On Tuesday, Dec. 1, a key prong of House Bill 142 (HB142) reached sunset, ending a years-long moratorium that blocked cities and towns in our state from protecting their LGBTQ residents through local non-discrimination ordinances.
For those who don’t know, HB142 passed in 2017 and replaced sections of HB2, the infamous anti-transgender bill passed by the North Carolina General Assembly (NCGA) in 2016. HB142 reaffirmed many of the anti-LGBTQ elements of HB2, including blocking local cities and towns in North Carolina from protecting their residents with LGBTQ-inclusive non-discrimination ordinances.
LGBTQ folks across North Carolina who lived here in 2016 and 2017 undoubtedly remember House Bills 2 (HB2) and 142 all too well. Many people tend to focus on the economic impact of the fallout: companies pulled their businesses from our state. Sports teams refused to hold high-profile tournaments. Some estimates bring the gross economic toll to over $3 billion in lost revenue for the state of North Carolina.
But for most LGBTQ North Carolinians, the economic toll comes second to the trauma faced by our transgender and gender non-conforming brothers, sisters and siblings. The state they loved suddenly became thought of as one of the worst places to be LGBTQ on an international scale. The news about HB2 traveled far beyond the borders of the United States.
But even worse, the heightened discourse surrounding this bill had placed a proverbial target on the backs of any visibly queer or transgender person in the state of North Carolina.
Years later, the pain still lingers. But we have an opportunity to begin chipping away at the horrific legacy that HB2 and HB142 have left in their wake.
Mayors, city council members, and county commissioners in North Carolina are finally able to adopt local non-discrimination ordinances to protect their LGBTQ residents. Supporters of LGBTQ equality should now begin contacting their local elected officials and encouraging them to pass protections on the municipal level. Moving forward, we also need the NCGA to fully repeal the remaining parts of HB142 and we need the U.S. Congress and the NCGA to enact comprehensive nondiscrimination protections for all LGBTQ people through state and federal laws.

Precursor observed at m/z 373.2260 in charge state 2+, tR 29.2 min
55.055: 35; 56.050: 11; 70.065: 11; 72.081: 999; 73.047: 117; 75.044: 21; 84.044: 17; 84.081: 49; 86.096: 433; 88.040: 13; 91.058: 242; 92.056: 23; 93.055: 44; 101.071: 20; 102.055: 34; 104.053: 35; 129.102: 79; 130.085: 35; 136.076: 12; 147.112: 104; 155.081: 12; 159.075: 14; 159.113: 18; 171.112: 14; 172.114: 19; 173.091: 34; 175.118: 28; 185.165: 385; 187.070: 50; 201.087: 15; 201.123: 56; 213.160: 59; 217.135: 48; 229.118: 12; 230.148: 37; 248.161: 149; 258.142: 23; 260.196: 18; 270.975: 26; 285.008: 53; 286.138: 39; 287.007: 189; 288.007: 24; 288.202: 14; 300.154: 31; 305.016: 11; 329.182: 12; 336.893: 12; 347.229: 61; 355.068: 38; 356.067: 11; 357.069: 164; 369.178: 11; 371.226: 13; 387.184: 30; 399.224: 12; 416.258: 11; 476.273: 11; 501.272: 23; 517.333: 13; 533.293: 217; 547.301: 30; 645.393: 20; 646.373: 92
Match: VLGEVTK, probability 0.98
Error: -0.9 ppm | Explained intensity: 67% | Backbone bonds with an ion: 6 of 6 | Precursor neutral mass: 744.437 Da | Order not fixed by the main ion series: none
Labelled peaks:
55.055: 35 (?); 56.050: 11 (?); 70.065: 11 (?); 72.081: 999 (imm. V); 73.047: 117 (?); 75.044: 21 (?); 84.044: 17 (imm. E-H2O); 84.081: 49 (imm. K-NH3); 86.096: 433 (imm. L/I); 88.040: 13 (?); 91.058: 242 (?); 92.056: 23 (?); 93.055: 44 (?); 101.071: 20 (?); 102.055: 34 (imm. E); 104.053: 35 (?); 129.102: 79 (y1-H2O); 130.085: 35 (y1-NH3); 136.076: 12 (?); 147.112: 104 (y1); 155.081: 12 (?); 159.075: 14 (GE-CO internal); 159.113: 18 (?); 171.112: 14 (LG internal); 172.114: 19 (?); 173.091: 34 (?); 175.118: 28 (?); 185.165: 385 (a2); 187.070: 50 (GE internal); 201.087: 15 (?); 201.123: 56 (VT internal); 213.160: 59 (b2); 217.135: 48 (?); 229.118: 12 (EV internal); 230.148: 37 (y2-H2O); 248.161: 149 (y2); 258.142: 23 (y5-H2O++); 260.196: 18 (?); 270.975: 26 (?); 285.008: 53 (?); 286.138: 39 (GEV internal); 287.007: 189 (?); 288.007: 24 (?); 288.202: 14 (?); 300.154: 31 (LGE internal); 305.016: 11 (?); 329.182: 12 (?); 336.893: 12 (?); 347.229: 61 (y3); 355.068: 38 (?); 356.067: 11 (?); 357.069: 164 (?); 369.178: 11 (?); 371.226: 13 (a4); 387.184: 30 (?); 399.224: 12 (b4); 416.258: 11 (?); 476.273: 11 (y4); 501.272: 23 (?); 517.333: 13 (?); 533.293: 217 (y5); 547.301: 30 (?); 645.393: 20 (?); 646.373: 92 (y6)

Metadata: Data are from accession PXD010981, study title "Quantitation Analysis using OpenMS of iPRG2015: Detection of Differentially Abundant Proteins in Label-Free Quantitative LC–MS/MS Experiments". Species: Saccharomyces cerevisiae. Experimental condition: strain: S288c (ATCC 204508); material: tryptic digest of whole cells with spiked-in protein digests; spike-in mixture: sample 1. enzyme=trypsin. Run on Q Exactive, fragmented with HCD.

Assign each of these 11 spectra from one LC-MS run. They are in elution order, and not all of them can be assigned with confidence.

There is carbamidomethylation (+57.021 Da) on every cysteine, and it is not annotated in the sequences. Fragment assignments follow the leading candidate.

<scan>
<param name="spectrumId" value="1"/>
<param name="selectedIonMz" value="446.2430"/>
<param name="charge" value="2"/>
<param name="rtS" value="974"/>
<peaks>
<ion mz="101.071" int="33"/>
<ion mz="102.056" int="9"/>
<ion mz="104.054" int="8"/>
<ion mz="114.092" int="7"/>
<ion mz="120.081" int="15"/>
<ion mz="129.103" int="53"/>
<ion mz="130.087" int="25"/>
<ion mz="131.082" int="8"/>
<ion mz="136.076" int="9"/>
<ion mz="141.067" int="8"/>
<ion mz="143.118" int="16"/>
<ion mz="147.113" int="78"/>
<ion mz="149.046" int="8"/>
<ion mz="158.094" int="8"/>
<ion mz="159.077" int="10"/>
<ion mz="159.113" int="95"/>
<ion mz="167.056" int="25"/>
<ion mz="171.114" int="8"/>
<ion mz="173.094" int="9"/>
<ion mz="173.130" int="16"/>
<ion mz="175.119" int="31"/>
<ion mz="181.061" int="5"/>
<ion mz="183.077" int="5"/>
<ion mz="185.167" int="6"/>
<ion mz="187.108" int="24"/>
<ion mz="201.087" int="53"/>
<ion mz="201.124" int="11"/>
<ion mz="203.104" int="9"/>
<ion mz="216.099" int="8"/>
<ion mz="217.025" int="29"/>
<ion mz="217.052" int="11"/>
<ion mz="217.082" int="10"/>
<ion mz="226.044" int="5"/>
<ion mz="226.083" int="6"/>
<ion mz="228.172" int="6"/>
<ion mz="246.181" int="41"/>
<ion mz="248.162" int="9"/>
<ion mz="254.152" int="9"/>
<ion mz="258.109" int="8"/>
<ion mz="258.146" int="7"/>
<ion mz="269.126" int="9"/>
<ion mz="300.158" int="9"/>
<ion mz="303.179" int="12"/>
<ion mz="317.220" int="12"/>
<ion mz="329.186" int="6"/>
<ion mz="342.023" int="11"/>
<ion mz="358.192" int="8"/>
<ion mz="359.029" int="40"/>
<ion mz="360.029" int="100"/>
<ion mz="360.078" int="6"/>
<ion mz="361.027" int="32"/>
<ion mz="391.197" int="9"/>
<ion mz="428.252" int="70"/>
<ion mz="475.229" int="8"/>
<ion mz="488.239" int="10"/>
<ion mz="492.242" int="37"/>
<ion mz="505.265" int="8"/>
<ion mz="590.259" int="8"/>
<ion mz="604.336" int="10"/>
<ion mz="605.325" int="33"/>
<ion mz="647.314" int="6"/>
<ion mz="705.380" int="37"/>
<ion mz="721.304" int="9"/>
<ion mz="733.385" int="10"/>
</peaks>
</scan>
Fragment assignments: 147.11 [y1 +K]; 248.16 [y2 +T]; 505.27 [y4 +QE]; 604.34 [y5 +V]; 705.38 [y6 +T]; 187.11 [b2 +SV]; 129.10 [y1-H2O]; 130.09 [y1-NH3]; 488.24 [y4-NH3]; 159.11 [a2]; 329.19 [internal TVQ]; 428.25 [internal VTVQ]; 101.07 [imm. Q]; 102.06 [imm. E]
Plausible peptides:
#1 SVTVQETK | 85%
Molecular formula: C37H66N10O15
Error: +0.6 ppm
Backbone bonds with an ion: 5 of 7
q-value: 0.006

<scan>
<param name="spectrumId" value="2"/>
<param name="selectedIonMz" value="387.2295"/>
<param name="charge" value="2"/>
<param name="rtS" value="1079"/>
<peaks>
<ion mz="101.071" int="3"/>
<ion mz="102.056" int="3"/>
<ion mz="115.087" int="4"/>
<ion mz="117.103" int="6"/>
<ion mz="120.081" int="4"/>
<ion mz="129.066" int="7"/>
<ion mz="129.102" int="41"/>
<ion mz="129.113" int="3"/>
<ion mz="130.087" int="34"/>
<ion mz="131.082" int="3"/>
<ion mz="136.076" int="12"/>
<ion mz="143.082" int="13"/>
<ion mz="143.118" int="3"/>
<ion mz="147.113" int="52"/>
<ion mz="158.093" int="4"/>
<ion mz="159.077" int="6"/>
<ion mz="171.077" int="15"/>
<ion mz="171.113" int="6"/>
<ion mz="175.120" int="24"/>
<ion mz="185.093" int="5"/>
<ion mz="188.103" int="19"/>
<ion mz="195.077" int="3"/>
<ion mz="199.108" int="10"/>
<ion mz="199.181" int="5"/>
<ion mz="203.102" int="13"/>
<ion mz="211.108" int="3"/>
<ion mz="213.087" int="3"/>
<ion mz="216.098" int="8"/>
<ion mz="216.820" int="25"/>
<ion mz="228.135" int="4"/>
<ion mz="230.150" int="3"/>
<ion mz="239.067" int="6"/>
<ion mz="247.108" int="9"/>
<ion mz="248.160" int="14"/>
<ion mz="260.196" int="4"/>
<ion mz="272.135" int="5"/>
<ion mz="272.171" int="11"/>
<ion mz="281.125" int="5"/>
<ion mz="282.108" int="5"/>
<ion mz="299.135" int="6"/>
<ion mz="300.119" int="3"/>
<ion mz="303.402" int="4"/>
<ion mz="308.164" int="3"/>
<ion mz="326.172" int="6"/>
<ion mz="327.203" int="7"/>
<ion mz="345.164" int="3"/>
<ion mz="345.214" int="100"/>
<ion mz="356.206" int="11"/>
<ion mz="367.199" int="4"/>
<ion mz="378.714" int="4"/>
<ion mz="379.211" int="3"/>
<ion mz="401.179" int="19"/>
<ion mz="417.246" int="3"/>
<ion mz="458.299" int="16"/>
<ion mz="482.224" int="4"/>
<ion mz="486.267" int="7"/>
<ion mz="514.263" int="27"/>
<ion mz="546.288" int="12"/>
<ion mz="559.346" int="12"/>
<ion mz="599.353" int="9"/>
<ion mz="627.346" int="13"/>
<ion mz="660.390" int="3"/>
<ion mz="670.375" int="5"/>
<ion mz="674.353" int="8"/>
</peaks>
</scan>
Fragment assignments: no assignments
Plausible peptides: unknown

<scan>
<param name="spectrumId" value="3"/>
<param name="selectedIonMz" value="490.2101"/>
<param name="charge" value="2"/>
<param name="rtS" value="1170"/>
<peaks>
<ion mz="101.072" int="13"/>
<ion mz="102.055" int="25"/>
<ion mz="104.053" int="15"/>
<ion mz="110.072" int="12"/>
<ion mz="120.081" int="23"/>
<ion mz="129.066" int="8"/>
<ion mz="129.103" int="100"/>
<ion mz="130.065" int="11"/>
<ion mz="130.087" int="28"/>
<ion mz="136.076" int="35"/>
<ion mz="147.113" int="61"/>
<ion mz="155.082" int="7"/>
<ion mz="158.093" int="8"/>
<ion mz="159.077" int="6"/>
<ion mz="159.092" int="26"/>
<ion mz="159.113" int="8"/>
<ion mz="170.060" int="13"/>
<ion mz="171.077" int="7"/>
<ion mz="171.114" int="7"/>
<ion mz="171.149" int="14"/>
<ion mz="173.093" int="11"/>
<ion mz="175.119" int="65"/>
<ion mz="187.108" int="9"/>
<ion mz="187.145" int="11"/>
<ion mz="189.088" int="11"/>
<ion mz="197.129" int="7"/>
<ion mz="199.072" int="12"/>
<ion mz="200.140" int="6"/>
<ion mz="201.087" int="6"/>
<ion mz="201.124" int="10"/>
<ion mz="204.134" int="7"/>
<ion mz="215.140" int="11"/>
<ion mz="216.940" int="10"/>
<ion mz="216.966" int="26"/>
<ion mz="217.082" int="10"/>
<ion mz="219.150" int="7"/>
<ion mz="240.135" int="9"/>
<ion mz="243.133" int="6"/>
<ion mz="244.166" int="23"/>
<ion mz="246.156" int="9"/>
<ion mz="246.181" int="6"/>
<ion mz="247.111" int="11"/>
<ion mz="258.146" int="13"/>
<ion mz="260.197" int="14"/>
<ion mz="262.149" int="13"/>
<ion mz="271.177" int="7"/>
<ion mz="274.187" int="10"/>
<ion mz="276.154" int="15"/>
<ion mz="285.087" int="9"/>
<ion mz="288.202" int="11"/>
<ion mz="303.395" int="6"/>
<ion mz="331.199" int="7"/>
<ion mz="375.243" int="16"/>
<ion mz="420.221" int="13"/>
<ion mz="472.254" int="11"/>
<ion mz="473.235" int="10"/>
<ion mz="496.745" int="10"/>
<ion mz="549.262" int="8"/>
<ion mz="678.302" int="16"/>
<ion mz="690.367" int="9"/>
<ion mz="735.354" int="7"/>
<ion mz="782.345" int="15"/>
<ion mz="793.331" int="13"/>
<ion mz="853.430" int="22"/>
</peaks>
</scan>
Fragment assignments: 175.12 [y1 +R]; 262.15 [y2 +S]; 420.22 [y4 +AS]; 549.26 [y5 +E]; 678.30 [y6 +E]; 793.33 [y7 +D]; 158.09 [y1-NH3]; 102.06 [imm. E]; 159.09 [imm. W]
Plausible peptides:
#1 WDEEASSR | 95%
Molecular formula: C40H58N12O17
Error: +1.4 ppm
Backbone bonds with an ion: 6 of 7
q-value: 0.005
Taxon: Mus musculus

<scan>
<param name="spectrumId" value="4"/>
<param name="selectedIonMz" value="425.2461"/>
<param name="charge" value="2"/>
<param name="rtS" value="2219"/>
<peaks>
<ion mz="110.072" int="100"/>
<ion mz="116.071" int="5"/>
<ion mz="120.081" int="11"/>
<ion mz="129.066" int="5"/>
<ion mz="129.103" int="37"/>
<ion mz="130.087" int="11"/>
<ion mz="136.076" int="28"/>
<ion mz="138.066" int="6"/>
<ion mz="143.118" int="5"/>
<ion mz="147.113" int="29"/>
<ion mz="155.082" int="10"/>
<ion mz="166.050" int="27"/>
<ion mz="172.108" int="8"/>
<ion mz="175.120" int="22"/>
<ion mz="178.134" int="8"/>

It’s time for us to move forward, both as a community and as North Carolinians, and help build a more compassionate future for those who call this place home.
To help with the process of contacting your elected officials, Equality North Carolina (ENC) and the Campaign for Southern Equality (CSE) have launched a digital campaign called NC is Ready for LGBTQ Protections, a platform through which North Carolinians can easily contact their elected leaders and voice their support for non-discrimination. It’s broken down by individual cities and streamlines the process for you in only a matter of minutes.
It’s imperative that we all voice our support for non-discrimination protections and ensure that our elected leaders are keeping the LGBTQ community front-of-mind as we head into 2021.
On a final note, it’s important for all of us to remember that HB142 is not completely dead — only one prong of the bill regarding non-discrimination sunset on Dec. 1. The first prong of HB142, unfortunately, continues to prevent local governments and other political entities from regulating multiple occupancy restrooms, even after Dec. 1. To address this, HB142 needs to be fully repealed by the NCGA or found unconstitutional by the courts. ENC and CSE are calling for the full repeal of HB142 as soon as possible.
We know it’s been a terrible year, to say the least, but it’s our hope that you’ll view this next chapter of LGBTQ life in North Carolina with a bit of optimism. If we work together, we have the opportunity to ensure that LGBTQ folks from all walks of life are protected in their homes, jobs, places of worship and in public. No one deserves to feel unsafe for simply being who they are or loving whom they love. We hope you’ll join us in this fight at ncisready.org.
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